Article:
All pretty complicated of course, but not impossible either. Of course, discussions will arise about this group ratio. But let that be resolved in a mutual agreement procedure. And under tax treaties, assuming that the MLI minimum standard is used, in the event that the mutual agreement procedure does not lead to an outcome, arbitration is possible in any case. Since the UN countries want to see article 12b included in their treaties, the other countries can be sympathetic to this, provided that the relevant UN country agrees to binding arbitration and then we are actually where we wanted to get.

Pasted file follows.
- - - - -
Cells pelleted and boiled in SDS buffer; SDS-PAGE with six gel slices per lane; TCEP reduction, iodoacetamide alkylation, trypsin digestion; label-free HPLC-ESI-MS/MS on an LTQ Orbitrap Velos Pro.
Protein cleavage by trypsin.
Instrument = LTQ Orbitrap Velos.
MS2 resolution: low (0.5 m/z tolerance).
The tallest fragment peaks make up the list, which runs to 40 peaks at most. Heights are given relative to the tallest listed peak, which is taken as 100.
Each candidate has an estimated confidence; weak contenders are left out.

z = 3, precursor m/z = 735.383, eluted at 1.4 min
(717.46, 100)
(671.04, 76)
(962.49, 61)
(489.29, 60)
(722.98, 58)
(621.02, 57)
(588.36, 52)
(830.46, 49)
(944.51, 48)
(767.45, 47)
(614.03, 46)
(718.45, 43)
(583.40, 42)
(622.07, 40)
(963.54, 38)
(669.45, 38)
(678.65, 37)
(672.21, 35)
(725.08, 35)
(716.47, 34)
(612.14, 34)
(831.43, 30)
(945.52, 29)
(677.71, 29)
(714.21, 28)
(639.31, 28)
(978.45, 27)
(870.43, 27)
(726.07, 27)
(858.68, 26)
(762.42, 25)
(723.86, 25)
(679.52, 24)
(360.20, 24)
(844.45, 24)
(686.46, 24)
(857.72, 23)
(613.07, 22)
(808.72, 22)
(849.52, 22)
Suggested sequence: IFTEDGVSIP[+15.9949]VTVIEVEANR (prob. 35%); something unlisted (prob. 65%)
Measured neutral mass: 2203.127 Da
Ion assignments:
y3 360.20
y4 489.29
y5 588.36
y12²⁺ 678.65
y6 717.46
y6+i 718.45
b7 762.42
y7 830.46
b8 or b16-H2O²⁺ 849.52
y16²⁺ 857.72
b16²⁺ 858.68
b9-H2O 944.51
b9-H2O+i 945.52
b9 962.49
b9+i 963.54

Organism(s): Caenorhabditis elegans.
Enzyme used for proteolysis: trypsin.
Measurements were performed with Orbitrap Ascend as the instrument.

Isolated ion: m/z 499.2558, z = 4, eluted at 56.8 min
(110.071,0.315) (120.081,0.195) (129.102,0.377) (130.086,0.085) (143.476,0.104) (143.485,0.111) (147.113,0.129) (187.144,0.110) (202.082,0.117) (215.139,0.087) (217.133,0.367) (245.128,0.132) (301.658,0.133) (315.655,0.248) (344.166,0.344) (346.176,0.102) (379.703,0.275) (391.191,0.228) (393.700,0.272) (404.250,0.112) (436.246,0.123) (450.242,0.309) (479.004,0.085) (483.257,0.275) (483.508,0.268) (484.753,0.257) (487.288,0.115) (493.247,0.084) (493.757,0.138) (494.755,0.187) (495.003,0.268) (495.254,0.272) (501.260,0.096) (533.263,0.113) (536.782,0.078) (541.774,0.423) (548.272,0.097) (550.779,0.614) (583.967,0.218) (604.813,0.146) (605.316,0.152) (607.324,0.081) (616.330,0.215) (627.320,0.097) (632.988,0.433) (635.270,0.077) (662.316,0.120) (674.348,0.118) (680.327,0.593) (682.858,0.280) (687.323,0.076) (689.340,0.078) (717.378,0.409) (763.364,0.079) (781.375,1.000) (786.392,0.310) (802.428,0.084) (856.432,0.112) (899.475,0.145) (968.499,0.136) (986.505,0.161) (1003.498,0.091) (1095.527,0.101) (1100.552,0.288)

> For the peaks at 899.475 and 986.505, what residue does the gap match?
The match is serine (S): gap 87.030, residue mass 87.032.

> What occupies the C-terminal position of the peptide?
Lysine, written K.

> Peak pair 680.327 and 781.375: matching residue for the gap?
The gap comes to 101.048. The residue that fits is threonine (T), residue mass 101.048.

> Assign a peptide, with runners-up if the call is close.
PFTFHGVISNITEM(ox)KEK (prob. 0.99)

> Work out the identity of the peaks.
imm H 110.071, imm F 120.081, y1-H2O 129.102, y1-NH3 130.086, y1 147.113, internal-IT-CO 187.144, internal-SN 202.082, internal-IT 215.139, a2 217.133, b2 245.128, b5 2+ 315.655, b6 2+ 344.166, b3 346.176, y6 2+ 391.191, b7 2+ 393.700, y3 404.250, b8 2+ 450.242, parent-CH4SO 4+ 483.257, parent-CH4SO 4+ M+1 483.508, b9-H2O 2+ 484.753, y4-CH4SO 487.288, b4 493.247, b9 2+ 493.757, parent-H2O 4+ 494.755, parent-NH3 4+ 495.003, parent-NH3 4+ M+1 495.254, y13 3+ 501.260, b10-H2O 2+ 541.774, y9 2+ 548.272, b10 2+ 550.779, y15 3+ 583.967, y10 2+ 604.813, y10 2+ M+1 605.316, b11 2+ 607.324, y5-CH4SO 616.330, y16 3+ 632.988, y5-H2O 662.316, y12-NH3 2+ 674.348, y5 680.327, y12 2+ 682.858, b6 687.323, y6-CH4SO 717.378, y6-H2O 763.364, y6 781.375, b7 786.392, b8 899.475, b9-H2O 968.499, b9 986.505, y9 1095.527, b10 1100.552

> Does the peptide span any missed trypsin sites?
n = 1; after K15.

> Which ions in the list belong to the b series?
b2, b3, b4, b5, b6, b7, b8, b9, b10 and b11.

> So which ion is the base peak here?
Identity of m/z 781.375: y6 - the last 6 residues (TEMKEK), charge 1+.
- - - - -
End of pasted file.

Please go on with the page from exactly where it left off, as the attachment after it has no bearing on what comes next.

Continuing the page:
It appears that a number of UN countries have formulated a proposal that will bring the pencil back to the international tax debate in a way that makes a multibillion-dollar ballpoint pen obsolete. All problems solved? No unfortunately. Why would the OECD want to listen to what UN countries are developing? Were we not all trained in the past with the statement that, in addition to (in my case) the Dutch standard treaty, there was also an OECD model? And yes, also a UN model. But that was not so relevant. That is always in the minds of many tax specialists all over the Western world. Also in other countries. I am therefore curious whether France, the United Kingdom, Germany, Italy but also India, are prepared to let go of their digital tax in the event that a new tax treaty can be concluded that has an Article 12b. I don’t really see why these countries wouldn’t want this. Or they must have a dual agenda and simply want to tackle the US tech giants. Of course, OECD suffers a loss of face. That’s a shame, but unfortunately. After all, it is not ultimately about the success of OECD in redefining workable international tax rules, but about the result that the countries in which profits are generated that cannot be taxed under the current rules, will be taxed in the future. Long live the pencil!